Featured, Spirit


She was obese with long, dark hair and I believe she was in her mid 50’s. I am ashamed to admit that is all I really remember about her. She had a daughter she was close with and a multitude of other family members and friends.  I think there were about 13 of them there that day she died. The day before, I had spent at least 2 hours with her daughter asking her the required medical and social history questions. I remember her daughter telling me how they used drugs together. I remember my sense of sadness for this woman’s daughter and for the better life this woman never had. As I reviewed the process for the following day, I asked her if she had any special requests.

“Yeah, ” she replied. “I think I want a song played. The song ‘Free Fallin’ by Tom Petty.”

The next day arrived and as with any organ donation case, so did the feverent pace of activity and communication. I recall the palpable stress of the novice nurse who was caring for this woman. I remember the numb and stoic faces of the men in the room. I recall the confusion between some of the family members. As I prepared to gather everyone for the final huddle before moving closer to the operating room, I kept the daughter’s request tucked aside in my mind. I was fairly certain she, nor any other family member or friend, had not downloaded ‘Free Fallin’ to their phone. We rolled the comatose woman in her bed from the medical ICU to the private area outside of the operating room where the withdrawal of life support would take place. I, in the background and separate from the hospital’s medical team, patiently waited as the nurses and doctors ensured her comfort before removing her breathing tube. In addition to myself, the organ procurement organization’s family support coordinator, and the hospital medical staff there was also a hospital priest at her bedside. Needless to say there was a crowd of people. No one said a word. I was discreetly, yet busily texting updates to the surgeon, who was already scrubbed and waiting in the wings. In this case of organ donation after cardiac death (see definitions) , time is of the essence.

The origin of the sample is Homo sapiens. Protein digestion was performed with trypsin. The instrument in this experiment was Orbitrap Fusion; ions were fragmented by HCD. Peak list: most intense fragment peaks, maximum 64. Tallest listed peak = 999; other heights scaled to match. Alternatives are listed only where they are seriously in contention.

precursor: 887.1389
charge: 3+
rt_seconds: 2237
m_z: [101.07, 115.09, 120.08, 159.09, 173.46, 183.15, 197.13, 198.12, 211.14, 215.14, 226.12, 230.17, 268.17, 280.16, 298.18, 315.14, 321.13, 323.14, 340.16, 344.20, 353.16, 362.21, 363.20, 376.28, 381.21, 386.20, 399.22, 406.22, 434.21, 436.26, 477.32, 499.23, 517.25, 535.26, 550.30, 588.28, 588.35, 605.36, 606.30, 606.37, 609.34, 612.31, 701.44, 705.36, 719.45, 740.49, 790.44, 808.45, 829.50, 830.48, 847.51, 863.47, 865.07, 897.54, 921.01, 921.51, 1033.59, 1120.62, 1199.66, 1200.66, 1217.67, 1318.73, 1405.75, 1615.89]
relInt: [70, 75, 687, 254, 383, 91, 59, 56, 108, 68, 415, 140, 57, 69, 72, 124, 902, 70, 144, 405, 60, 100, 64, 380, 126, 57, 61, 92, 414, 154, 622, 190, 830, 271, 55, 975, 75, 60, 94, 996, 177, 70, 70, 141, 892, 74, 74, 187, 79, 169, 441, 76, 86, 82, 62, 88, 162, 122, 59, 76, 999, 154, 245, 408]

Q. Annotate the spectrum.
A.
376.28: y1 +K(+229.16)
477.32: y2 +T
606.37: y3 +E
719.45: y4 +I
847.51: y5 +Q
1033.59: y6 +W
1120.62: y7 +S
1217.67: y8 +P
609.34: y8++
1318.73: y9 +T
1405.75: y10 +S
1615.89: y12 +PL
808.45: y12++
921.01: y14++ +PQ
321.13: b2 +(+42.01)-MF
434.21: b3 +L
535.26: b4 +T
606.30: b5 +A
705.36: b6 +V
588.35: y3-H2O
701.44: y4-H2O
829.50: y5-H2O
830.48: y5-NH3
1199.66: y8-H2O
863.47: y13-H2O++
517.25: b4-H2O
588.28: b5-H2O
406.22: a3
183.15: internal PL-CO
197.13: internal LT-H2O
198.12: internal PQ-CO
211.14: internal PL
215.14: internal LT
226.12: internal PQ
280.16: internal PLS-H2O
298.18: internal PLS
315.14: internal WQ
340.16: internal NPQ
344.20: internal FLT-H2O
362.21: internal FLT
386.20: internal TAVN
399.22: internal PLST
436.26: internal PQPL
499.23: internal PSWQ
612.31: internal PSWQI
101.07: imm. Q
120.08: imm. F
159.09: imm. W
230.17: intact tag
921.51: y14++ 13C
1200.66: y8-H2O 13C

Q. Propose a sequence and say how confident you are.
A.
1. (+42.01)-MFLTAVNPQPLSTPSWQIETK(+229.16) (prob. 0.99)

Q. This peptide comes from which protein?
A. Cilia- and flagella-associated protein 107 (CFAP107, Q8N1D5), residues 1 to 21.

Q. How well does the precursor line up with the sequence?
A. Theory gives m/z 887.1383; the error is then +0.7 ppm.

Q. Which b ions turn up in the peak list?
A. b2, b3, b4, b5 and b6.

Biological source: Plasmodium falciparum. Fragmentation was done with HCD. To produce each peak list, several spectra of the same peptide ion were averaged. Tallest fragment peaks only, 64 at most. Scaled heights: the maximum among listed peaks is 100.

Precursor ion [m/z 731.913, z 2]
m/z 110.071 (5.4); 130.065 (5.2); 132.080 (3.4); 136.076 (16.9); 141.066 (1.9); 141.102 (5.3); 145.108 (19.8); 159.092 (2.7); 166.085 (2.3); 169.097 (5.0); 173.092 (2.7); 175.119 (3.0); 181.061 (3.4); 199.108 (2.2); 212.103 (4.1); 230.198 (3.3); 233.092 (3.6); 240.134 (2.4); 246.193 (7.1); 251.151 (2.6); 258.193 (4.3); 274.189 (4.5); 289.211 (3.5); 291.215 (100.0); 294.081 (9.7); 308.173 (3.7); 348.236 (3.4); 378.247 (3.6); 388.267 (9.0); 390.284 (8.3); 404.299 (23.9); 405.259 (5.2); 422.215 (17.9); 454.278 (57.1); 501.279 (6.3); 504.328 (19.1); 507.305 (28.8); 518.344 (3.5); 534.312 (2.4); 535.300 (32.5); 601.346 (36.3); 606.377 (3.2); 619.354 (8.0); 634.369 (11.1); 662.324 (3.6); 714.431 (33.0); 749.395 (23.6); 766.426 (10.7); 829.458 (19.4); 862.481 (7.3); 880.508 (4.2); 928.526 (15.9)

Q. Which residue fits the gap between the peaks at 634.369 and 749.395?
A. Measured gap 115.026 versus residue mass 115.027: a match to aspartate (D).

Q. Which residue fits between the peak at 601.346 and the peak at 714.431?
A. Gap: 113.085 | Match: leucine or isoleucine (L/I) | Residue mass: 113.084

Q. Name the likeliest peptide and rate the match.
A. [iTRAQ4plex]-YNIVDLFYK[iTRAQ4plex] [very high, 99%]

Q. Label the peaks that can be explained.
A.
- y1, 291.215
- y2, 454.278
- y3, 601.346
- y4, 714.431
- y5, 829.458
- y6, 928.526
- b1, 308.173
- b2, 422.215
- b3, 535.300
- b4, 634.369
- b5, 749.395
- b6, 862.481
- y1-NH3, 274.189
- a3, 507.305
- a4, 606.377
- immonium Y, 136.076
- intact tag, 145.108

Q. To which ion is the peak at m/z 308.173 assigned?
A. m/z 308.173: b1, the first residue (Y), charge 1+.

In this particular case, the woman would need to die within 2 hours after the removal of the breathing tube. We were 5 minutes in. Five minutes. You could hear a pin drop. You wish you knew what the outcome would be. You are amongst people who have just made one of the hardest decisions of their lives. Amongst that decision they are clinging to the hope that their loved one will be able to donate the gift of life. As we all stood there, watching and waiting, the clock ticking, it is obvious no one has control over the final outcome. Bearing witness to this most intimate time in a person’s life; the end of their life; has been a privilege I got to experience many times. The experiences were, and the memories continue to be, a reminder that we are all here in this world ‘Free Fallin.’

There was a time when I did not believe in something greater than myself. I was a complete atheist. Needless to say times have changed and I now very much believe in a greater Source out there. Call it whatever you want. But it is there.

On that particular day, as I stood there in silence with this woman’s family, I did the only thing I could think to do. I logged into iTunes on my phone and purchased ‘Free Fallin.’ It was the most memorable $1.29 I ever spent and we listened to it play over and over until the priest quietly asked me to turn it off so he could offer a prayer.  And every time I hear that song, a song I loved before that experience ever came to be, I will think of this woman and her family. I will remember those long 2 hours and the disappointment that her family had as the end of her life lingered beyond the 2 hour mark. I will remember speaking with the surgeon and passing his condolences along to the family he never met. I will remember that we are all “gonna leave this world for awhile.”

RIP Tom Petty, the victims of the Vegas tragedy, and the woman who shared her final hours with me.

May we all move through this life knowing we are part of something bigger. 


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